2) Using your left pivot, rotate your body so your right foot and shoulder (shooting side for righties) is closest to the basket. Continue to protect the ball.

3) Use your dribble (so it's not a travel) to shift to your momentum to your right foot.

4) Lean into and jab into the defender. As you plant your right foot, use this momentum to push off your right foot and step-back to your left

5) Don't wait until your right leg comes aligned with your left. Once your weight is back on your left foot, lean back and elevate into your shot. This doesn't allow the defender to recover and keeps the space you just created.

6) Keep your right leg in front of you and raise your right knee to face the basket. This serves two purposes: It aligns your body to the basket/guides your shot to the rim. It also serves as a shield between you and the defender. If they try to get to your shot, the defender will have a knee in their chest.

Delonte West never stood a chance. And he played pretty good defense as well.

To make things scarier for potential defenders, think about this: KD executes this move much quicker (with his jab step) than I've ever seen Dirk do it.

It's just the (rapid) evolution of the game.
A jab-step, step-back, one legged fade-away.
KD is mixing and matching different parts to construct the perfect move.

And make no mistake, this is a variation of his jab-step move.
If you feel bad for West, look at the move KD put on LeBron using similar mechanics in a summer league game.

Yes, this was just one move in a meaningless pre-season game.
But really, it was a real-time snap shot of a great artist honing his craft.

Saturday, December 17, 2011

If You Can't Join 'em...... Beat 'em

The Clippers take the Point in L.A.

No, Chris paul did not join the Lakers.
But as it turns out, he may be on the best team in L.A. anyway.

Within in the course of a week the fortunes of the Lakers and Clippers have dramatically gone in opposite directions right before our very eyes.

Has anyone in the NBA had as bad an offseason as the Lakers?
Conversely, has anyone in the NBA had as good an offseason as the Clippers?

Over the past couples of years, we've often heard that the Clippers have young talent. Well with the addition of Paul, and Billups, the Clips are brimming with talent and leadership. We're talking top 3 point guard/superstar leadership and 7 straight conference finals leadership. Maybe the Clippers aren't going to win the NBA championship. But they surely have a squad to get a top 4 seed in the west.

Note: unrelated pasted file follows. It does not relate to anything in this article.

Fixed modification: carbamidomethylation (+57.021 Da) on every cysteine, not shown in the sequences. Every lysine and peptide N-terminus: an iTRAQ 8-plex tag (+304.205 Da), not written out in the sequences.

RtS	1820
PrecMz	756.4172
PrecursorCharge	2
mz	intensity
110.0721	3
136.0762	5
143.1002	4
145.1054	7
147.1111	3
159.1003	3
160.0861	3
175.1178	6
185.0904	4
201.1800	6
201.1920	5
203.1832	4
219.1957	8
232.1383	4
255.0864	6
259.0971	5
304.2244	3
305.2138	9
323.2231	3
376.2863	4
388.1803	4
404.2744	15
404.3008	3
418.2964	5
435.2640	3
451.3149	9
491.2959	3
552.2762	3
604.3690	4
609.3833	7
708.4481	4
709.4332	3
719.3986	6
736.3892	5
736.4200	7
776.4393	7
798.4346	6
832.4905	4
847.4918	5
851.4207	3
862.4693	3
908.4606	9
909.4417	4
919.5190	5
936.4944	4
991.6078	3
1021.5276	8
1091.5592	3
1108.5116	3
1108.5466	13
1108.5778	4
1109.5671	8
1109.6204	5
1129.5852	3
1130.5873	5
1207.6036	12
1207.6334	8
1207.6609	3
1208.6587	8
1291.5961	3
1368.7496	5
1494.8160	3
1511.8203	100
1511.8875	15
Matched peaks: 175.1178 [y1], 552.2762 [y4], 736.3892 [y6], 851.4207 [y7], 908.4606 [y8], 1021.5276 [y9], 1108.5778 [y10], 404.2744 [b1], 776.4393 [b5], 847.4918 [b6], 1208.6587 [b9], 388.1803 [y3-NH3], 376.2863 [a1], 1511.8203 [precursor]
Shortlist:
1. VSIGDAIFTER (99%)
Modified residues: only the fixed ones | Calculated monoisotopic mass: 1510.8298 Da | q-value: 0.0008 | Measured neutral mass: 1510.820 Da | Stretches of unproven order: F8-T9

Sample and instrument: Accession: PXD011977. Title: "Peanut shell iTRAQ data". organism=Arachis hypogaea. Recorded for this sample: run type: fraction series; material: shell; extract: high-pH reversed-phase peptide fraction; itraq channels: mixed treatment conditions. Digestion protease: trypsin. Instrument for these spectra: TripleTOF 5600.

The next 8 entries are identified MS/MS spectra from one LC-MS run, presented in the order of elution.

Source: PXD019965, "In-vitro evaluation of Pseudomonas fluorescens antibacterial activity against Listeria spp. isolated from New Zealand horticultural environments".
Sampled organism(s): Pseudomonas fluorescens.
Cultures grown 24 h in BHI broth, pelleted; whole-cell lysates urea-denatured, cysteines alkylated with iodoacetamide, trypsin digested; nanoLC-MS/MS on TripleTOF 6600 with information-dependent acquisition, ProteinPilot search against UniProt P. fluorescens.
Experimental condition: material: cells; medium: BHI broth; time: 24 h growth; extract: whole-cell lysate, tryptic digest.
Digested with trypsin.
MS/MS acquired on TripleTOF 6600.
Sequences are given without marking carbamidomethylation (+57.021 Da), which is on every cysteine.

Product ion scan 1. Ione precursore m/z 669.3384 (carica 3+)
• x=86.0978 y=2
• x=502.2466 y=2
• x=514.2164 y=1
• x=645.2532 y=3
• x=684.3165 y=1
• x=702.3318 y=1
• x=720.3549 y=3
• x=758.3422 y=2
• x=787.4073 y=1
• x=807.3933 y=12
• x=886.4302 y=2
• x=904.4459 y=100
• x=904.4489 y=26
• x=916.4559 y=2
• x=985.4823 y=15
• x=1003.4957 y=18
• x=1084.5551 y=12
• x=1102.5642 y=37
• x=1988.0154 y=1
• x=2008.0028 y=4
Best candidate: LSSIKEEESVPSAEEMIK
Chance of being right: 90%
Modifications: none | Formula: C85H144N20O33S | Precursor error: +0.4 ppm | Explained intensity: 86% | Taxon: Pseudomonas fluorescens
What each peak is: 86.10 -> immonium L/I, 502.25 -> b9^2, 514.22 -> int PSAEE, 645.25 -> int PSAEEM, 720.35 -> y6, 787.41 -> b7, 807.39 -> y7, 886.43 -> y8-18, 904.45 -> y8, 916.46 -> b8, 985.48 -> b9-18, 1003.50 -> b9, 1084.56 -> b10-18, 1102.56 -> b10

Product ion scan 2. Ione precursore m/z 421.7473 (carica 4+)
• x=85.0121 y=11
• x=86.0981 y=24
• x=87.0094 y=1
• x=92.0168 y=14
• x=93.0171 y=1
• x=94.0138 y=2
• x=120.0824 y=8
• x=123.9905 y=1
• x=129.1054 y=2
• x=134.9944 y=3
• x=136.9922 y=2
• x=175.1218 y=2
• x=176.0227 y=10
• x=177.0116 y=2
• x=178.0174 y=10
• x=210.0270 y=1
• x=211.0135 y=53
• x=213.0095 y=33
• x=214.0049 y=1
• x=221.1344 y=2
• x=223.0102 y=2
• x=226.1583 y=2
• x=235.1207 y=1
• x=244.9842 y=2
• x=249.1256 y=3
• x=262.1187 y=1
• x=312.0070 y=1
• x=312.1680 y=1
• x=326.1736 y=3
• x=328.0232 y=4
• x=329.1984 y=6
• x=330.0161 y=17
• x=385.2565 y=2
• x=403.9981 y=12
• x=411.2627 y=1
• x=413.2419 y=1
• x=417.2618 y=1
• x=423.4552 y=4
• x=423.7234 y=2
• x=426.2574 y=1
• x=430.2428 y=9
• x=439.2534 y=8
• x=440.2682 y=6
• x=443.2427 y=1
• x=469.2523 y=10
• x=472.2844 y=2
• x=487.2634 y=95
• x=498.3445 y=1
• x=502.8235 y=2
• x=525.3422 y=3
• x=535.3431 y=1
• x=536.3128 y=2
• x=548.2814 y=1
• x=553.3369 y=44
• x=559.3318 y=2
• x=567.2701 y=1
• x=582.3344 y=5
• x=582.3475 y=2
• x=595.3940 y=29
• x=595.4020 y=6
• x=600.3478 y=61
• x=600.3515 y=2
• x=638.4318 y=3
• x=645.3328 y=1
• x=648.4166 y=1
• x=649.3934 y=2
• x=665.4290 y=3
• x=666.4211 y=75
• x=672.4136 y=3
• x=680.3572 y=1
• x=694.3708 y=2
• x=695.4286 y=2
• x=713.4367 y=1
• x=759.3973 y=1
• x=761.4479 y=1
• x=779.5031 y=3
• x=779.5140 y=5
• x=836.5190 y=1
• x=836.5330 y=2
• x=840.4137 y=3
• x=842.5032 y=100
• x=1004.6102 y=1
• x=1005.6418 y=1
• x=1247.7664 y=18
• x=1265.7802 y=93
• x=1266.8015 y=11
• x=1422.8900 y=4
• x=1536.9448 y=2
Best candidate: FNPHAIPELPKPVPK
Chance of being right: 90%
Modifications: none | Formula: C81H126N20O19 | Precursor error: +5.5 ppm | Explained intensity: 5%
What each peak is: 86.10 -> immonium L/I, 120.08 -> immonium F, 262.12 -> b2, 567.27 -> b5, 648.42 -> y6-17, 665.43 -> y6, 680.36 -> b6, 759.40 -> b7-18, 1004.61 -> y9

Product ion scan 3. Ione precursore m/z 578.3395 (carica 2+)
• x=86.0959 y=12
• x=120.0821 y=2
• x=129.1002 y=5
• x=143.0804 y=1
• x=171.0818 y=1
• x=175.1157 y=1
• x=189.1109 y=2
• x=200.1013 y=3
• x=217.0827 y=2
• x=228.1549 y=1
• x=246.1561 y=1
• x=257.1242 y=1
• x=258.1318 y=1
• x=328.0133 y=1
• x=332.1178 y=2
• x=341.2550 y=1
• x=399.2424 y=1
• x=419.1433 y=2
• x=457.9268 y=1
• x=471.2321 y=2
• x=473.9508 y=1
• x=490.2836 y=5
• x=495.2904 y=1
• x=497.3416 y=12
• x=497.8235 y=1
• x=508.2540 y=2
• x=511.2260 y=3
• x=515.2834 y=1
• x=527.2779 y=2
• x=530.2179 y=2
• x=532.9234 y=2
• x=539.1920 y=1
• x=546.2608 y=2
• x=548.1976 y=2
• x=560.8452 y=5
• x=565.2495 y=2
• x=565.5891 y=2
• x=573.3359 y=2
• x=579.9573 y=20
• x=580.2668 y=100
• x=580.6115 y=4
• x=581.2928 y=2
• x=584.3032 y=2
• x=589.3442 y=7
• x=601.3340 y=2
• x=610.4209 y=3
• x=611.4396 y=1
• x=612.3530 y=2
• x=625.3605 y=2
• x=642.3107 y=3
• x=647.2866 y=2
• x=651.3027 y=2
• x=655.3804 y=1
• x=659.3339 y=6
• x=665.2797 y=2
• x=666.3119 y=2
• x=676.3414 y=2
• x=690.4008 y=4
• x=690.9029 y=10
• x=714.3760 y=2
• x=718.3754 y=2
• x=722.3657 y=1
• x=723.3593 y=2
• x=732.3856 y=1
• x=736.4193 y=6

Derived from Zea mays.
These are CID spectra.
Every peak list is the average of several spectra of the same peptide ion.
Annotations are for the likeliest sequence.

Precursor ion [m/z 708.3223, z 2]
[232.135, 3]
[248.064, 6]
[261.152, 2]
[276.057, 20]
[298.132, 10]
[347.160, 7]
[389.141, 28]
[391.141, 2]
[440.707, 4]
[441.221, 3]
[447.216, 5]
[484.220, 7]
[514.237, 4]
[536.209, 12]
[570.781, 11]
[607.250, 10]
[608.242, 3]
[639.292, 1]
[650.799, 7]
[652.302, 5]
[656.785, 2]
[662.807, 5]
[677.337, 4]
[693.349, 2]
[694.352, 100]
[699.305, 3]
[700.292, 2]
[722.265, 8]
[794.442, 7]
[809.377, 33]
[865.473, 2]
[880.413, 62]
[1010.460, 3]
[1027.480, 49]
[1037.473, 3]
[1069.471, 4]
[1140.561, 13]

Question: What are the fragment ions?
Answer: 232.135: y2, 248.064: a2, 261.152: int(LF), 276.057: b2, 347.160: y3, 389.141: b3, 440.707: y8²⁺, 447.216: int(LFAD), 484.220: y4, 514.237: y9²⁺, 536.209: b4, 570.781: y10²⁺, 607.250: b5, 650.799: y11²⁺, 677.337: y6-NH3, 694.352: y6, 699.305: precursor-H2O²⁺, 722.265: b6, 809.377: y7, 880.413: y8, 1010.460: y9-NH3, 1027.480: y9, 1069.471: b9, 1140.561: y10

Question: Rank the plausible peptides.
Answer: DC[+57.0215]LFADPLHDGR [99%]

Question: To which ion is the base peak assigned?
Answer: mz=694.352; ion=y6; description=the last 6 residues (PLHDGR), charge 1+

Don't think so?
Let me ask you a few questions:

Question 1: If Chris Paul was able to average 10 assists a game last year with his second best player being an injured David West, how many assists do you think he will average now? Keep in mind, he only has an out-of-this-world young superstar at the 4, a former Finals MVP/Mr. Bigshot at the 2 , a career 17 and 6 guy at the 3, and an athletic 7-footer at the five.

Question 2: If Blake Griffin was able to get 214 dunks last season, how many do you think he will get this year with Paul throwing him the ball? More importantly, how much better do you think Paul will make him?

Question 3: Do you think Paul can turn DeAndre Jordan into the next Tyson Chandler? You know, kind of like how he turned Tyson Chandler into Tyson Chandler a few years ago, when the Hornets finished with the 2 seed in the west. And for your info, Chandler is a career 8 and 9 guy, with 1.4 blocks per game. At only 23, Jordan is a career 7 and 7 guy with 1.8 blocks per game.

With their additions in the offseason, the Clippers have made all the right moves.
What have the Lakers done?

Okay, they tried to hit a home run and get Chris Paul themselves. But what would the cost have been? Besides a guy named Kobe Bryant, the Lakers strength the past few years has been the trees on their frontline named Gasol, Bynum, and Odom. I don't know if breaking that up for Chris Paul was a good idea. But what's worse than breaking up the bigs to get Paul? How about not getting Paul and then losing Odom for nothing because you insulted a major part of your championship core?

Really, there were so many other moves the Lakers could have made to vastly improve their point guard spot. What about going after Jamal Crawford or JJ Barea? Or better yet, once the Knicks let him go, why not doing everything in their power so they could acquire Billups? Could you imagine a line up of Billups, Kobe, Gasol, and Bynum, and Odom? There were plenty of points guards that could have made them better this season while keeping their bigs in tact. And they still could have made a play for CP3 or Deron Williams as a free agent.

The Lakers are still relevant becuase they have Kobe, a top 5 power forward, and a top 5 Center. But they have done obsolutely nothing to address their weakness at the point guard position. Anyone who watched last years playoffs knows they were severely outplayed at that position. And it's not just point guard, the Lakers don't have any guard other than Kobe that can create for themselves or others on their team.

Contrast that with Clippers, who have a top 5 power forward of their own to go along with a glut of quick and/or gritty guards that can handle, create and score: Paul, Billups, Mo Williams, Eric Bledsoe, Randy Foye.

I'm sure Kobe relishes a challenge, but in light of everything mentioned above, is it really unreasonable to think the Clippers now have a better team than the Lakers?

And let me just finish with Chauncey.